Modified Atmosphere Packaging (MAP)
Although temperature is the principal controlling factor for respiration rates, modified atmospheres will also reduce metabolic rates. Controlled atmospheres of 1-2% O2 + 10% CO2 reduced respiration rates of minimally processed strawberries, peaches and honeydew by 25 to 50% at 5° C. These same atmospheres also reduced ethylene production and softening of the fruit tissues. Control of the wound response is the key to providing good quality. Low temperatures minimize differences in respiration and ethylene production rates between the cut and the intact product. Low temperatures are also essential to retard microbial spoilage on cut surfaces. Variety, production conditions, stage of maturity, piece size, and storage conditions all contribute to variations in fresh-cut product physiology. Although MAP maintains visual quality by retarding browning, off-odors increase and lettuce crispness decreases during storage of the salad products.
Packaging technology is indispensable for most fresh harvested crops. The selection of the plastic film packaging material strives to achieve equilibrium between the oxygen demand of the product (oxygen consumption by respiration) and the permeability of the film to oxygen and carbon dioxide transmission. In practice, films are often selected on the basis of the oxygen transmission rate (OTR expressed in units of ml/m2-day-atm). Several product factors need to be considered in selecting film packaging: the rate of respiration of the product and the specific cut, the quantity of product, and the desirable equilibrium concentrations of O2 and CO2. Plastic film characteristics that need to be considered include: 1) the permeability of a given thickness of the plastic film to O2, CO2 and water at a given temperature; 2) total surface area of the sealed package; and 3) the free volume inside the package.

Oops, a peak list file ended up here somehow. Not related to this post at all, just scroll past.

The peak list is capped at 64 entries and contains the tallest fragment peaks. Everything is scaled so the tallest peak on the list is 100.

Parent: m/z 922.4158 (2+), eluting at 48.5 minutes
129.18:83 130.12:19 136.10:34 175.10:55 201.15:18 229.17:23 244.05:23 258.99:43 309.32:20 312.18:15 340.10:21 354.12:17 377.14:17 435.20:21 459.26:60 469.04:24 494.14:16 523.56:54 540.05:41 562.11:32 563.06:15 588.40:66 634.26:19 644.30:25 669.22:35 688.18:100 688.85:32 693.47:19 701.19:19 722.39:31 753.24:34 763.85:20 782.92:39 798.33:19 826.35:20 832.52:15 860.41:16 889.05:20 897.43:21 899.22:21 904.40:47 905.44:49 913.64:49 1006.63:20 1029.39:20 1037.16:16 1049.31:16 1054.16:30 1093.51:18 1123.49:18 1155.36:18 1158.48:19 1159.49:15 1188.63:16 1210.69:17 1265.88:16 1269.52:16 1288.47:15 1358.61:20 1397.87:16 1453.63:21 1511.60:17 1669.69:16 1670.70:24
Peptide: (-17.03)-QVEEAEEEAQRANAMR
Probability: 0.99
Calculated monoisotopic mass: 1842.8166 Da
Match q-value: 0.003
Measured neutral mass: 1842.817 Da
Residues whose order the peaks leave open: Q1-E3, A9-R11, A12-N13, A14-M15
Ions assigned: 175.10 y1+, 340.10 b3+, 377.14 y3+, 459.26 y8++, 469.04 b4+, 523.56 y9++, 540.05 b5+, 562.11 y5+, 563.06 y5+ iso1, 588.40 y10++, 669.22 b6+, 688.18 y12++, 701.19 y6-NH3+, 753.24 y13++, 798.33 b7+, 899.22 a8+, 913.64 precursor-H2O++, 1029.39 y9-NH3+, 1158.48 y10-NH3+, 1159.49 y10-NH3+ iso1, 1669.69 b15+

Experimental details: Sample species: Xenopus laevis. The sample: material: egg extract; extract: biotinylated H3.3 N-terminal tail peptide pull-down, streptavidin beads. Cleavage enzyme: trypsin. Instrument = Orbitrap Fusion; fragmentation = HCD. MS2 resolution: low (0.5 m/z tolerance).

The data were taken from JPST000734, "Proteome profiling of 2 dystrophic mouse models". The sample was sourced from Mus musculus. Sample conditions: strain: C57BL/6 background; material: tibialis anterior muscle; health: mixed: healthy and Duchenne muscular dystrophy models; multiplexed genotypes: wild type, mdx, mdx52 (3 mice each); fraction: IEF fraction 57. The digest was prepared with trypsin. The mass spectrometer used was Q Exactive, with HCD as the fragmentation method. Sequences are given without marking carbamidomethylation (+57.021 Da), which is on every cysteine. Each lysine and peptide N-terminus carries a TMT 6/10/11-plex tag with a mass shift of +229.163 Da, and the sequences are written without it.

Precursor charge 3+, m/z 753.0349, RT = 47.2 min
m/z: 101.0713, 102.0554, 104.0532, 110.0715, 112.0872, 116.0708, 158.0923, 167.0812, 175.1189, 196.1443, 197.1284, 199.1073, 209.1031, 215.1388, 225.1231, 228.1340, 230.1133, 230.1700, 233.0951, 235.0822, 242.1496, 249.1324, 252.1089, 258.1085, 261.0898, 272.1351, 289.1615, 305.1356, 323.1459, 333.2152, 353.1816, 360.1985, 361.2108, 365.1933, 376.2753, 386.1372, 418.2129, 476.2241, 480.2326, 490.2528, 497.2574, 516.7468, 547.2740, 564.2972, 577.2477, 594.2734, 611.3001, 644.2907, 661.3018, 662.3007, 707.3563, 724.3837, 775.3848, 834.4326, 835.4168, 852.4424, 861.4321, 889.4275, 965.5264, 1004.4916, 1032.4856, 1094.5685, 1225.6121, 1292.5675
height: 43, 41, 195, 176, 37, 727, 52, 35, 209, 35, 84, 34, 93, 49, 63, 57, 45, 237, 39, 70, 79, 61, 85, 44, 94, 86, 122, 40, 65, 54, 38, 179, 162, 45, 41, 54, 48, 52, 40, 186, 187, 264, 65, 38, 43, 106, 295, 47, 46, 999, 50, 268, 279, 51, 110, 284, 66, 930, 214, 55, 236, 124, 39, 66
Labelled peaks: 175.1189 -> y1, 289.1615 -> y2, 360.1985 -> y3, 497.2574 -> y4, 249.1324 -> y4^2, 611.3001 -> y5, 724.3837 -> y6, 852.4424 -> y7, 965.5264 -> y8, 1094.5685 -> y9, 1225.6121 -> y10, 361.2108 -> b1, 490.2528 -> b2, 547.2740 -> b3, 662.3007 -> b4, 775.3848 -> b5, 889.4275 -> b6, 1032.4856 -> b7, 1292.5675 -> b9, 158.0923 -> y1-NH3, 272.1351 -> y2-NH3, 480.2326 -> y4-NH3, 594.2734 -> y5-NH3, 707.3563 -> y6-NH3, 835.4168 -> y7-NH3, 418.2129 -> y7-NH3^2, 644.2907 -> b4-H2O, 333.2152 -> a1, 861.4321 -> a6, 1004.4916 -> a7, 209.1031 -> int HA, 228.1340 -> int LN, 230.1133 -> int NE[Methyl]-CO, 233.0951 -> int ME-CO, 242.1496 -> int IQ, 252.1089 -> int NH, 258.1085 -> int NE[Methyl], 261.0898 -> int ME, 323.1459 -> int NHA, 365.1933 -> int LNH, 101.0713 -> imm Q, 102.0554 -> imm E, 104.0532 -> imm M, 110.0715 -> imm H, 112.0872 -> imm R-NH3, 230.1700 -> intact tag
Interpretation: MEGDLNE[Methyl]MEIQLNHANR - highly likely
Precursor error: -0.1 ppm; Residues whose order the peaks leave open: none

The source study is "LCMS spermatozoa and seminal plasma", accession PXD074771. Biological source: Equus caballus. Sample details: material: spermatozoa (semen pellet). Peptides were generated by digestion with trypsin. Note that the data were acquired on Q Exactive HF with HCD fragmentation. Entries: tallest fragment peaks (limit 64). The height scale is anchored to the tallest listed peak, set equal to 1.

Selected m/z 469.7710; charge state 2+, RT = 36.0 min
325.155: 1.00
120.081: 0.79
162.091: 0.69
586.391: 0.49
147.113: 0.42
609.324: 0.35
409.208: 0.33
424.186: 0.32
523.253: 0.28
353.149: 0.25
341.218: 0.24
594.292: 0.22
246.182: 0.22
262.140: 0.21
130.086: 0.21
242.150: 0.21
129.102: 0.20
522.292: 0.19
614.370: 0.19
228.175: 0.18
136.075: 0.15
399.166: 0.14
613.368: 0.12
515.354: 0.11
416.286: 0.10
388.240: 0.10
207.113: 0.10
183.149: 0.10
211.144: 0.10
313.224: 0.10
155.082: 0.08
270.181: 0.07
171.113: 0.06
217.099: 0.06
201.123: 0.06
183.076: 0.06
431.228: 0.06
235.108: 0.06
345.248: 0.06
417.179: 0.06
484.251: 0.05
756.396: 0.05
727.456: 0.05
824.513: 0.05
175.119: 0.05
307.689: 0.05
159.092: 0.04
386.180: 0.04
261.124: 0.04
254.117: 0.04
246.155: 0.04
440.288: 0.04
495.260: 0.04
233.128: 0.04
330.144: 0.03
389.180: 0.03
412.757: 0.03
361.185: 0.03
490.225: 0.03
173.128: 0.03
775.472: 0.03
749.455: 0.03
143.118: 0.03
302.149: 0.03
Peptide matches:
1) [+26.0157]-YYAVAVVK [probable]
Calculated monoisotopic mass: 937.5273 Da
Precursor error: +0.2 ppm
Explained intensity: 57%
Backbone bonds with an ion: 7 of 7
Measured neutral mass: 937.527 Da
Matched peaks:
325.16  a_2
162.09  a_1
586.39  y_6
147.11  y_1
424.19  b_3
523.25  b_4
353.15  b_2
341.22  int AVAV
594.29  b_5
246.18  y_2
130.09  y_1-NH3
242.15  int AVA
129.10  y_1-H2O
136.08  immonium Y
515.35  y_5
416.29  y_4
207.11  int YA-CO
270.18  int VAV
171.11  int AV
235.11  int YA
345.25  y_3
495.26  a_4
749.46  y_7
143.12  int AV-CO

With current packaging technology, it is possible to have product of good visual quality even at temperature-abuse conditions. Although product temperatures of 20° C (68° F) are unlikely, short periods near 10° C (50° F) can readily occur. The visual quality of the product is only slightly reduced by holding at 10° C (50° F), but atmosphere composition, production of fermentative volatiles and off-odor development are notably different from product stored at 0° C (32° F). These data underscore the potential of low temperature storage in conjunction with appropriate MAP conditions. In the case of lettuce, the atmospheres effective in retarding cut edge browning are very different from the atmospheres recommended for intact lettuce heads (lettuce develops the disorder brown stain when to CO2 >2%). Green bell peppers provide another example in which modified atmosphere conditions beneficial for the fresh-cut product differ substantially from those recommended for the intact product. As more research is conducted on Varieties the temperature and atmosphere requirements will be very determined for each Variety. A Variety with a specific respiration rate can be selected for a specific film or a film can be selected and the Variety with a specific respiration rate can be selected.